AND ABSTRACT CANDIDATE: I am a postdoctoral research fellow co-mentored by Drs. Steve Leach and Omar Abdel-Wahab at Memorial Sloan Kettering Cancer Center (MSKCC). I have research training background in population and molecular epidemiology, cancer predisposition, cancer biomarker discovery and validation, and molecular and cellular approaches to dissect signaling pathways in disease. My current research focuses on the role of mutant p53 and aberrant alternative splicing in pancreatic ductal adenocarcinoma (PDAC). My goal as an applicant of the K99 award is to pursue answers to the research questions where we hope to identify therapeutic opportunities for pancreatic cancer patients. My long-term goal is to become an independent investigator with the focus of uncovering the transcriptomic foundations of highly aggressive PDAC tumors dictated by well-known driver and unexplored mutations and expression of alternatively spliced variants. To reach this goal, my objectives are to broaden my familiarity and expertise with experimental approaches necessary for the experimental plan outlined in the research strategy, develop further autonomy in research, and recruit and train talented students. RESEARCH: Recent studies have identified PDAC patient molecular subtypes based on gene expression profiles, where the subtype with the worst survival outcome displays enrichment of 1) mutations in TP53, and 2) altered expression of genes encoding the RNA processing machinery. The overarching goal of this proposal is to determine how mutated p53 regulates and depends on specific patterns of alternative mRNA splicing for promotion, initiation, and maintenance of PDAC. My preliminary data shows that the most commonly mutated form of oncoprotein p53, R175H, preferentially promotes splicing of poly-C sequences cassette exon mRNAs, while repressing the inclusion of exons with poly-purine sequences. The poly-C sequences result in the expression of proline-rich, SH3 binding domains in protein isoforms of a class of regulators of small-GTPases, including Ras and Rho. These observations led to my hypothesis that p53R175H alters RNA splicing of GTPase regulators that drive transformation of KRAS-mutant PanIN, to promote PDAC pathogenesis, and presents a potential mechanism of cellular transformation. In addition, we have found that small- molecule inhibitors of the core RNA splicing factors significantly reduced tumor growth and extended the survival of PDAC mice expressing p53R172H, whereas no effect was seen in the absence p53R172H. This suggests that p53R175H?s dependence on regulating gene expression through control of AS may be a viable opportunity to therapeutically intervene and discover vulnerabilities for other p53 mutations in PDAC. ENVIRONMENT: MSKCC is an ideal place for me to perform the research outlined in this proposal and obtain the necessary training and knowledge to become an independent faculty member at a major university. First, I am being mentored by Dr. Leach, the director of the David M. Rubenstein Center for Pancreatic Cancer Research and an investigator recognized for his groundbreaking work on the molecular mechanisms regarding the biology of pancreatic cancer, pancreatic neoplasia and development. In addition, I?m being co-mentored by Dr. Abdel-Wahab, a junior physician-scientist expert in mRNA splicing regulation who has done important contributions by identifying molecular mechanisms of aberrant splicing in acute myeloid leukemia and myelodysplastic syndromes. I am convinced that this is the best environment for me to transition to becoming an independent investigator and training in areas required to become an expert in the fields of RNA and PDAC biology.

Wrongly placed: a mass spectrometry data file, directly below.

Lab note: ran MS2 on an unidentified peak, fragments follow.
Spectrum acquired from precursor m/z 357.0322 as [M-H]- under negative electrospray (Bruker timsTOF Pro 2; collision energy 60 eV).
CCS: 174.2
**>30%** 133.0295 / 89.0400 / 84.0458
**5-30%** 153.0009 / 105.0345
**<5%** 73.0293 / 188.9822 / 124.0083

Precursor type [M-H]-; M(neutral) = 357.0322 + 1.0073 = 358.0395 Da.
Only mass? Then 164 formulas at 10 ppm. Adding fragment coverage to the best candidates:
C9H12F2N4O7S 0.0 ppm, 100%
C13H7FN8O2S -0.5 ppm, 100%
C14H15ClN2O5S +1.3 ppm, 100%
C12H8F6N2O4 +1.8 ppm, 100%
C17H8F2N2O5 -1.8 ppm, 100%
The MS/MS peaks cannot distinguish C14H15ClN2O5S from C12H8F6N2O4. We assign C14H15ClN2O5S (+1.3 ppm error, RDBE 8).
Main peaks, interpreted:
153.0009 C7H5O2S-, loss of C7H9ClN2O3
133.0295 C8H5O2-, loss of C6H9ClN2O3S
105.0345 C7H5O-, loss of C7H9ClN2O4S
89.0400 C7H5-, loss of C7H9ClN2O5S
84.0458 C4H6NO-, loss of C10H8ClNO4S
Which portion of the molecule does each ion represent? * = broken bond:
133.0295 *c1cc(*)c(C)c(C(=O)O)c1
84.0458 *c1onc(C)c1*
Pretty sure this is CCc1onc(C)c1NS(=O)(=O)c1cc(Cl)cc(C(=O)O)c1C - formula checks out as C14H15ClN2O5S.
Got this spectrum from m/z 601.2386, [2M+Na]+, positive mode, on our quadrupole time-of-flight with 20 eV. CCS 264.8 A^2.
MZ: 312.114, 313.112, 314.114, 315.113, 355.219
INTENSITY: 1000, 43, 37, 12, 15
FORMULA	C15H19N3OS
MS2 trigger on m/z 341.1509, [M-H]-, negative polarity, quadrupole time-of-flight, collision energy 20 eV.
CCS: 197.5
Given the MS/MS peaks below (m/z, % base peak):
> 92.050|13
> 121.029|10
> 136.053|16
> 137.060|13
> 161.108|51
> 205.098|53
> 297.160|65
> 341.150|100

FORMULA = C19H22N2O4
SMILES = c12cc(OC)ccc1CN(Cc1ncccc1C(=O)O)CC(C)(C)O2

Public Health Relevance

Pancreatic cancer has recently been identified to be composed of distinct subtypes based on mRNA expression. The proposed research will evaluate how changes in mRNA are caused by a protein that it is mutated in 60% of pancreatic cancer patients, called p53, with the hope that this will identify previously unknown and fundamental biological aspects of this highly fatal disease. This knowledge will provide the foundation for future research that will lead to the development of more effective approaches to treat pancreatic cancer.

National Institute of Health (NIH)
National Cancer Institute (NCI)
Career Transition Award (K99)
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Subcommittee I - Transistion to Independence (NCI)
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Schmidt, Michael K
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Sloan-Kettering Institute for Cancer Research
New York
United States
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